A: The US markets are up 70% in the last 8-10 months and I don’t like to buy anything like that. I am skeptical of the economy going forward. If the world economy gets better commodities are going to be a great place because there are shortages developing. If the world economy doesn’t get better they’re going to be printing a lot more money, so commodities and real assets are the place to be.

Q: Do you see a bubble in some emerging markets, you are living in Singapore, you are travelling all around, you have seen the Asia growth story on the ground and it is really alive. But people say much money has moved in to these emerging markets and it’s a bubble what do you think?
A: I sold all of my emerging markets two years ago except China. They went down, they’ve come back up, its not a bubble yet. The Chinese economy is one tenth the size of Europe and Asia. There will be bubbles in China and Brazil but now at the moment.
Q: Where do you think is the most important place to avoid right now, is it the stock market?
A: I would say it’s the bond market, the long term government bond market. Would you lend money to the US government for 30 years at 4-5% in US dollars? Who would?
Q: So you think the US bond market is a bubble?
A: Not yet. But its going to be and that is the next bubble that I see forming in the world because they are down and driving up as fast as they can and they are buying on themselves and that is not good for anyone.
Q: Are you more worried about inflation or deflation?
A: Inflation. Throughout history when people have printed huge amounts of money its led to rising prices. Also, in the commodities market we have shortages developed. Food is the lowest inventory in decades. You cannot get loans to open mines, we are having great shortages developing in commodities. Shortages combined with printing money will lead to more inflation.
Q: A lot of people feel that the biggest risk for the stock market in the US is the Fed coming in? When would expect Bernanke and company to raise rates?
A: The markets would raise rate before Mr Bernanke, he is not smart enough, he will follow the market. Just watch the currency markets you will see the rates start to go higher. We will start seeing turmoil in the currency markets and then rate would go higher on their own.
Q: You think that is a 2010 affair?
A: I know we are going to have the currency problems in 2010, we are certainly going to have atleast the semi-crisis. But its already starting as we said with Vietnam and all other countries. We are going to have serious problems in many countries and in currencies.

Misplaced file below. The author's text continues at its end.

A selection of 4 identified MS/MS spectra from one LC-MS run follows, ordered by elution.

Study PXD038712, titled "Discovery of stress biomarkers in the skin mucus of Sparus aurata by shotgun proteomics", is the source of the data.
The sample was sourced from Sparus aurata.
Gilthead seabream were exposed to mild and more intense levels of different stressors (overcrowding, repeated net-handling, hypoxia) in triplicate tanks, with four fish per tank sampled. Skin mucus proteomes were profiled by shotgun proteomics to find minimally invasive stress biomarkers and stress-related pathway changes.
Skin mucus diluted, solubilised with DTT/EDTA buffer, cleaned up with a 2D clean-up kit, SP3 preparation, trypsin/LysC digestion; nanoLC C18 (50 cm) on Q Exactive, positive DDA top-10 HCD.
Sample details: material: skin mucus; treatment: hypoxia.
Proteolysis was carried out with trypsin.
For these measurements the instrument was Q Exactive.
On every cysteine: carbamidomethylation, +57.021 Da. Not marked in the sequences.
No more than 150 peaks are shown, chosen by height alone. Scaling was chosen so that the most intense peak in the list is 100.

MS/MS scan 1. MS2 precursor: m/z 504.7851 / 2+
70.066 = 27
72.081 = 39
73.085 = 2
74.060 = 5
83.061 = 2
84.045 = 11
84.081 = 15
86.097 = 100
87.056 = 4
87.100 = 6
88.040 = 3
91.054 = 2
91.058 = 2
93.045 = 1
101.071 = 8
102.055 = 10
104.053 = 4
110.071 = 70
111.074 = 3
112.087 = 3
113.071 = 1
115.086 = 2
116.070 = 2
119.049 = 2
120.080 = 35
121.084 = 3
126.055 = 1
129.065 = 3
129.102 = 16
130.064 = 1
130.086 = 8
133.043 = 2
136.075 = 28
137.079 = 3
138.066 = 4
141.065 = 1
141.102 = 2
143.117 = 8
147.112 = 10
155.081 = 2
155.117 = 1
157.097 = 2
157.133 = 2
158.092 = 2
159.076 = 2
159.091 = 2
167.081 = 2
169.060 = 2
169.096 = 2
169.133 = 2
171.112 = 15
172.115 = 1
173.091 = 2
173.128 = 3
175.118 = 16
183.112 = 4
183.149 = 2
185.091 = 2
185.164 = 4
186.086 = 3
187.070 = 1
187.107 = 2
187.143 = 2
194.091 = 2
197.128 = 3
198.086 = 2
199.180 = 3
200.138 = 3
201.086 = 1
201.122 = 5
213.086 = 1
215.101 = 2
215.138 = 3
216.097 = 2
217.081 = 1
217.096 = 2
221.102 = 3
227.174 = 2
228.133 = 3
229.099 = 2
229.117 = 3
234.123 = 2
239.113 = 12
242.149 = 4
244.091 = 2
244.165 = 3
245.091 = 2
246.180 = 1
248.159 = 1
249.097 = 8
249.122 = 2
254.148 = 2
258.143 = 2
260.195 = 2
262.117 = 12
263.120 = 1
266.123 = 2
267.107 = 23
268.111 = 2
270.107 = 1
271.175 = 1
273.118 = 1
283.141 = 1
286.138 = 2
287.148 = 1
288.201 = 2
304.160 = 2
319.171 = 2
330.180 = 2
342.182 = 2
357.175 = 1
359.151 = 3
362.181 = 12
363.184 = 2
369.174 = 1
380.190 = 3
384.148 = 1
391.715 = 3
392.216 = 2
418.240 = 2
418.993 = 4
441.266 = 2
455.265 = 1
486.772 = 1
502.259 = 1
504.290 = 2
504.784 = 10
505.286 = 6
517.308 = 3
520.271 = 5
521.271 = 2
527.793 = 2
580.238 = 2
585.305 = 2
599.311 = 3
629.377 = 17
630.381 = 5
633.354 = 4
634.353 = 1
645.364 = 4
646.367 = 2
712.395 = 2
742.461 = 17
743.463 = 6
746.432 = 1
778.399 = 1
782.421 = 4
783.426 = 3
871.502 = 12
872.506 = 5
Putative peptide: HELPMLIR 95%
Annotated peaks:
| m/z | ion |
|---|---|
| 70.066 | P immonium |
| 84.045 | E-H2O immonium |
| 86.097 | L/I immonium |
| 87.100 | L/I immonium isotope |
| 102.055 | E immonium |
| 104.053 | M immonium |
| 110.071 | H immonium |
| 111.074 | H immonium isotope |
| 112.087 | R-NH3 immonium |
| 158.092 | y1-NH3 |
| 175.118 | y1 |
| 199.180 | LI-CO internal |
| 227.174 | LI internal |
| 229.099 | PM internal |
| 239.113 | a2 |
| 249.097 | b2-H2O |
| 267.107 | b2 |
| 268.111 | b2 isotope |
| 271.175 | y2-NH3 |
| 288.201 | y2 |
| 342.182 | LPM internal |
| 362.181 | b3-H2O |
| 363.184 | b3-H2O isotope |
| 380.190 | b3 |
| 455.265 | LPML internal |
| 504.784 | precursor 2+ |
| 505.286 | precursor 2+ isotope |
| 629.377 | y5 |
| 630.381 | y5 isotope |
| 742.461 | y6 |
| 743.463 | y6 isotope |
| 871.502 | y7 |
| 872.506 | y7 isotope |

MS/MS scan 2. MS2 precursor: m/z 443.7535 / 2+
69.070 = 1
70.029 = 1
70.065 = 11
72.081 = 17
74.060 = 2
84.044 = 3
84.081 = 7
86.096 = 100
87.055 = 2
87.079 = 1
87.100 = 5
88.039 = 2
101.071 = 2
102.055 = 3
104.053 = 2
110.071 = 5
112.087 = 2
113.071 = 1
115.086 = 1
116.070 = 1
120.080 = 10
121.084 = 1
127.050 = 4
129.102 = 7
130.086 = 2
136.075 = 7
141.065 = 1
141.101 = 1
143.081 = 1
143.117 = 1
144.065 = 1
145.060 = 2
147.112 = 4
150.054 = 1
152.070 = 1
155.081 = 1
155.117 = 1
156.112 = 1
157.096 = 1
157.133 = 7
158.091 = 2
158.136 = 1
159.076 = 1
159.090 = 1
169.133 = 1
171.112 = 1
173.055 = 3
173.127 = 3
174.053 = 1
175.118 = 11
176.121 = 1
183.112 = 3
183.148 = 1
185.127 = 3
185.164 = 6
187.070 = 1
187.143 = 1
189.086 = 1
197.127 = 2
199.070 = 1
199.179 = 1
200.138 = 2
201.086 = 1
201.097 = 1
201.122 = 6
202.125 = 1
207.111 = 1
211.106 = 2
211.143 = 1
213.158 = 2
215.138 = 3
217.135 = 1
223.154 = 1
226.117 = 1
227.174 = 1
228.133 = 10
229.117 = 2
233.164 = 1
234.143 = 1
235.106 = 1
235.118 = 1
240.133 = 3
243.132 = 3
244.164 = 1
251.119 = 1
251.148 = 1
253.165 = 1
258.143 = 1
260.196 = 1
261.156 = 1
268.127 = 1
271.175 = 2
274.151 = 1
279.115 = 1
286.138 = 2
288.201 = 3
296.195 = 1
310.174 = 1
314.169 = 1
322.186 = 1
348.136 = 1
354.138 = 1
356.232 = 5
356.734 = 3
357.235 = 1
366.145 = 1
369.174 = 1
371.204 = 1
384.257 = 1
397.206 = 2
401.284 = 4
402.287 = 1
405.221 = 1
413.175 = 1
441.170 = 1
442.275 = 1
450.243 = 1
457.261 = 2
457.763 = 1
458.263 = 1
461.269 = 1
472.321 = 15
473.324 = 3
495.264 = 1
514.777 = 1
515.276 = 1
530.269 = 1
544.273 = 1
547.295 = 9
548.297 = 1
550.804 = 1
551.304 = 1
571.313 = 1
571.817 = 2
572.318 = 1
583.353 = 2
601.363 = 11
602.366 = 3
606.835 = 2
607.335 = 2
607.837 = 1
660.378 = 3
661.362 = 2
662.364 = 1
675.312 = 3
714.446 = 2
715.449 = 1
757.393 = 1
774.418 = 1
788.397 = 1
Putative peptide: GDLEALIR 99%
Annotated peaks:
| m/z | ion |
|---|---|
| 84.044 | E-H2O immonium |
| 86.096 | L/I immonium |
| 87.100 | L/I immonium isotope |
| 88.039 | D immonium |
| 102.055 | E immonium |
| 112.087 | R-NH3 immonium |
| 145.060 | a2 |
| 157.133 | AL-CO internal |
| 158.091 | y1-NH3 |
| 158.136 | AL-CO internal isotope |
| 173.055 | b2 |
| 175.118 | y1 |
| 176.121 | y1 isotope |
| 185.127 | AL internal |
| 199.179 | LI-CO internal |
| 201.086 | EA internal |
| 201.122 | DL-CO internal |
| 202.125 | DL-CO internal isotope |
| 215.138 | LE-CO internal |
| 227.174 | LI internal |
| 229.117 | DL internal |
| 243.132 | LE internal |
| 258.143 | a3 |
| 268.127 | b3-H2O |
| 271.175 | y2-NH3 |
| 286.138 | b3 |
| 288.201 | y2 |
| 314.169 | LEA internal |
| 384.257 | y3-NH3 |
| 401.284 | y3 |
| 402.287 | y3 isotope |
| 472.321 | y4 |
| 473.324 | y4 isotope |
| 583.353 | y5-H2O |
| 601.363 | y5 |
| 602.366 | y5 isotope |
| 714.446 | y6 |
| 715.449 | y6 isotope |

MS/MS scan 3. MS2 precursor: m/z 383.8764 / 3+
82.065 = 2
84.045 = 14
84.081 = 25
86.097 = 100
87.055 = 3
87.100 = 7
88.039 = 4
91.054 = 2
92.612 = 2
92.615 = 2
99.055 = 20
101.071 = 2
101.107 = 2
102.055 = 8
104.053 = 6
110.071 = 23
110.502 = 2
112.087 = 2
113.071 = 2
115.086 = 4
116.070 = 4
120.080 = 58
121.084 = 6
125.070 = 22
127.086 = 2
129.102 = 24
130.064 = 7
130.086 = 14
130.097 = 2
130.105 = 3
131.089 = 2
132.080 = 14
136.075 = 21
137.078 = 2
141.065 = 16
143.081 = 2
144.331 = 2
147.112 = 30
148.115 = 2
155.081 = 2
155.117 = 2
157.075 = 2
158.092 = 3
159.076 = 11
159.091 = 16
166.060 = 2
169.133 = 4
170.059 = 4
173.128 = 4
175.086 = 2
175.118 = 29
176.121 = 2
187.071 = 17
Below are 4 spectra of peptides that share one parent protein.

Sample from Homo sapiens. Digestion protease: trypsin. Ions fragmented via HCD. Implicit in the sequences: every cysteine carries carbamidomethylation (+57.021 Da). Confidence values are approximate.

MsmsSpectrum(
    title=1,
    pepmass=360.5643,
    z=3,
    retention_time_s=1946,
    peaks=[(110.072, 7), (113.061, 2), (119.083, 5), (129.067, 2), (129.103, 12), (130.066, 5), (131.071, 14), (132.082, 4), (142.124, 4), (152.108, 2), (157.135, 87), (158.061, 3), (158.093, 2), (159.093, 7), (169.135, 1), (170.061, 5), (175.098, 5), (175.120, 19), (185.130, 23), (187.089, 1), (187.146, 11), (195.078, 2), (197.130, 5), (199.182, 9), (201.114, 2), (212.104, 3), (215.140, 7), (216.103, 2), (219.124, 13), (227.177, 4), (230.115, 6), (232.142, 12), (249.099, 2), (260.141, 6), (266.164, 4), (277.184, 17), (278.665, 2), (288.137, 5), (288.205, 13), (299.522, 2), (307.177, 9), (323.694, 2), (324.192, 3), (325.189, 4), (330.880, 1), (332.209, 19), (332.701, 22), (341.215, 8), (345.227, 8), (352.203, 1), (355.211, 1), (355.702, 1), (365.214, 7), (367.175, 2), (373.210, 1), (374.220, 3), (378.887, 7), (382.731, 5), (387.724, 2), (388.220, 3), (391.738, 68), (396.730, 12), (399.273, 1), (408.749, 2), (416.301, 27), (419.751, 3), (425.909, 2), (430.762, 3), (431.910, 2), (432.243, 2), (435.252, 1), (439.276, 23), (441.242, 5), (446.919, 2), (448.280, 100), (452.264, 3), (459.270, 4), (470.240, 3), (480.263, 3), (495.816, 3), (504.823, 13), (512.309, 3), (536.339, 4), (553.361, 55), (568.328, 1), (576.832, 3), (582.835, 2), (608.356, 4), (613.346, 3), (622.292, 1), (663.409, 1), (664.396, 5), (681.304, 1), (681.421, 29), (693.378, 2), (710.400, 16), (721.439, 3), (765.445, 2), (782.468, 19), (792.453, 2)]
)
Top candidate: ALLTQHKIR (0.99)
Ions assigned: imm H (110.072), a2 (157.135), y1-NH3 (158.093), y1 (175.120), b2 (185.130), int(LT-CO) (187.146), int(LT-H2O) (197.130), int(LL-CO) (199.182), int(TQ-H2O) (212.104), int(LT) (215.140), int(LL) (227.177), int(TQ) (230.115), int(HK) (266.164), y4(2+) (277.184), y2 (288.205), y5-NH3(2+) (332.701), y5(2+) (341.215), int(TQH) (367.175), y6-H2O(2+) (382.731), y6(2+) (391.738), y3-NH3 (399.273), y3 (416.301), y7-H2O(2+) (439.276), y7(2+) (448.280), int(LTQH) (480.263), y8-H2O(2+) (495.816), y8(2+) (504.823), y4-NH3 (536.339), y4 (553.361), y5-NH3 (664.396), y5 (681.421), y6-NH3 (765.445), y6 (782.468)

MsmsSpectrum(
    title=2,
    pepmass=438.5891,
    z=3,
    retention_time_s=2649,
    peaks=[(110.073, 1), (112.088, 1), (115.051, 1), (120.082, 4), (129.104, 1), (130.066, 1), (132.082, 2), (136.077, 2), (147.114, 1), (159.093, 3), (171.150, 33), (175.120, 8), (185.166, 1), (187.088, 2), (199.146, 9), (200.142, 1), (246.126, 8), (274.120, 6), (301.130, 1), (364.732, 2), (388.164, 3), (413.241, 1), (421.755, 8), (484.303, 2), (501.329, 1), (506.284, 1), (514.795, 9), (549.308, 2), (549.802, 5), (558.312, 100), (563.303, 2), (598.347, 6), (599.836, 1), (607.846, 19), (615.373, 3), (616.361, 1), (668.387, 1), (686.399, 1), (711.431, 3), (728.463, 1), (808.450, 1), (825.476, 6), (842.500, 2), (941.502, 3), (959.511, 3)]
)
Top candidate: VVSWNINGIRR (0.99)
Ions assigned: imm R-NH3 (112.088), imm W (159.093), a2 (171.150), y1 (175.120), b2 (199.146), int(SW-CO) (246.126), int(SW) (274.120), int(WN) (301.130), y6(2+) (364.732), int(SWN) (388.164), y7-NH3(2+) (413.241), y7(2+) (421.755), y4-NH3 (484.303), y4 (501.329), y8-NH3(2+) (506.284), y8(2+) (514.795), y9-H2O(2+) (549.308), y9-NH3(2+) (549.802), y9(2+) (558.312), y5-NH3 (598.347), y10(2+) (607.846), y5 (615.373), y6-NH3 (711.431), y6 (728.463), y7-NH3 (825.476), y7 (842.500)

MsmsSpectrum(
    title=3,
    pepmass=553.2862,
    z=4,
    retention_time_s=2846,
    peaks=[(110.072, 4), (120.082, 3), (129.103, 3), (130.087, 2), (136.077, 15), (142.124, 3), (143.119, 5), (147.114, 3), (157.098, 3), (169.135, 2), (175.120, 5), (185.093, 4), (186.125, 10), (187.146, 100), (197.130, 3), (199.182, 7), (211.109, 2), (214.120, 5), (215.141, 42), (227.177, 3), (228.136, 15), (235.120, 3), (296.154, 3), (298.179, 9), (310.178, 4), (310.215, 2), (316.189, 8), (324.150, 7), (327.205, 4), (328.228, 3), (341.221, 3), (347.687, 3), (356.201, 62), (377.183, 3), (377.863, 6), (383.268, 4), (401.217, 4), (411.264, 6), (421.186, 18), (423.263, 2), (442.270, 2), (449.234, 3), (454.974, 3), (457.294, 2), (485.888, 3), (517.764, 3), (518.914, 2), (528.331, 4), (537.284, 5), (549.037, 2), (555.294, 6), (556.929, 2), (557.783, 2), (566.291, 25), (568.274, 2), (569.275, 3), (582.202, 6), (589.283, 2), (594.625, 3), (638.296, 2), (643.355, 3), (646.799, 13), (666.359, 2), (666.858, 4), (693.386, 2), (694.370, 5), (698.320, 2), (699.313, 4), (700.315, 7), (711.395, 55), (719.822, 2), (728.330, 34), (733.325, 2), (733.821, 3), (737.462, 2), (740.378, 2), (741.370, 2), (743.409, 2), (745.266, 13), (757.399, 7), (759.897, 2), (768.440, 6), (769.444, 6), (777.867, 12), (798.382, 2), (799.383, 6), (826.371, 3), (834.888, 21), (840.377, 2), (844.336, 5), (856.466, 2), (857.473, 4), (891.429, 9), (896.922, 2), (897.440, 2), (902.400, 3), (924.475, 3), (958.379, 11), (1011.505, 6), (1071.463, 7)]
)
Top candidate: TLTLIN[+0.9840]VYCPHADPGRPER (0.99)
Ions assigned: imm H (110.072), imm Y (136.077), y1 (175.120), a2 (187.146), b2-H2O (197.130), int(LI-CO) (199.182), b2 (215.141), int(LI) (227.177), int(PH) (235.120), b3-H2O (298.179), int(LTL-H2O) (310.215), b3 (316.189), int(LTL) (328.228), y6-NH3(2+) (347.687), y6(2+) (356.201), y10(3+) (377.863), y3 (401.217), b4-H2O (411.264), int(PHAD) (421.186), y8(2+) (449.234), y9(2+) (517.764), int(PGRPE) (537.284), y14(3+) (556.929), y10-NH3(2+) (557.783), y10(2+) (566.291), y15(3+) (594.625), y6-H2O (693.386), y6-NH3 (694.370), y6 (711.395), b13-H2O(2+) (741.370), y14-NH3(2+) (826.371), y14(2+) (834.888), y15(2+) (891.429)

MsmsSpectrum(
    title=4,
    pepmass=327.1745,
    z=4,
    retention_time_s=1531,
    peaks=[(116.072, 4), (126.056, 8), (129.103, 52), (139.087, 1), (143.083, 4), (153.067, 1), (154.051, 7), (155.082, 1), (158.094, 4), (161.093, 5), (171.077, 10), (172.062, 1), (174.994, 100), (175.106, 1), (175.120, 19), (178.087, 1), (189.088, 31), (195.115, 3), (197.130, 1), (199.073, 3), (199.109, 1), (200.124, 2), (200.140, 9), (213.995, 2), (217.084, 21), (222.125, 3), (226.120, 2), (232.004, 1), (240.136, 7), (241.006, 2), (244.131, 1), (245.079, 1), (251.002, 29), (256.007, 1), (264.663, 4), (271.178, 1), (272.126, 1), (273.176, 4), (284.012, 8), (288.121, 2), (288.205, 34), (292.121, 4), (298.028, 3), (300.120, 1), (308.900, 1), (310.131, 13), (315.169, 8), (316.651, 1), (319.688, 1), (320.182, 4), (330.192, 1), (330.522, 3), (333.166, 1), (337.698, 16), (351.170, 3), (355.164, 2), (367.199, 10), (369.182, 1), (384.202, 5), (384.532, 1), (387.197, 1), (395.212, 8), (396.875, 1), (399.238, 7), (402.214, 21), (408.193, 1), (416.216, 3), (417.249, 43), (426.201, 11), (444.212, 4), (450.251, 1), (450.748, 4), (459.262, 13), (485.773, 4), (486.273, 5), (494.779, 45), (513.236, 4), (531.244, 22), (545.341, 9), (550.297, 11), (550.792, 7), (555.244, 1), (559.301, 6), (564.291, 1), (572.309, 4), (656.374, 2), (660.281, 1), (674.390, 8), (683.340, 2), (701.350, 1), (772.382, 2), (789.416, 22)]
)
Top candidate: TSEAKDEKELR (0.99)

Q: What are the implications that our viewers will feel or will see of some of these debt worries?
A: If I am right you are going to see the dollar rally, which will be a good chance for some to buy some of the currency ETF or buy some commodities, they maybe better opportunities. If we start having turmoil, which I expect the dollar is going to rally for a while because everyone will have to cover their shorts and the dollar will go up and you can put your money into other foreign currencies.
Q: One thing we didn’t mention was Europe, the US and Britain untouched, Britain is trying to keep their AAA Credit rating what you think about Europe?
A: The UK is not going to keep its AAA rating. They are already worried about the US and certainly should be worried about the UK, the Prime Minister there has been rolling things. Its going to be a very bad situation, I use to own sterling for about 30-40 years but I own no sterling now, it grieves me to see what is happening in the UK.


Wednesday, December 9, 2009

Big Picture: Timing The Stock Market!!

Timing requires a big-picture, top-down perspective. Here's how I look at the big picture: Identify the largest constituent elements that move the stock, sector, industry or economy you are measuring. For housing, I look at the availability of credit, the cost of credit, the trajectory of growth, and the sustainability of those trends.

In 2007, I used Countrywide Financial Corp. and IndyMac Bancorp. Inc. (OTC: IDMCQ) as proxies for credit availability, and I used interest rates on adjustable rate mortgages (ARMs) and the profitability of big banks as a proxy for the cost of credit. I followed the trajectory of growth around the country simply by reading the real estate sections of newspapers. By the fall of 2007, it was easy to see strains on the proxies I was watching, even though closer to home everything looked rosy.

Both Countrywide and IndyMac faltered. That told me there was a problem with the sustainability of credit extension, especially in the subprime-mortgage market where both had made a giant push. You didn't need to read their balance sheets or income statements, the newspapers were full of telltale stories. There was plenty of evidence that teaser rates were giving way to higher rates and strains were developing on borrowers.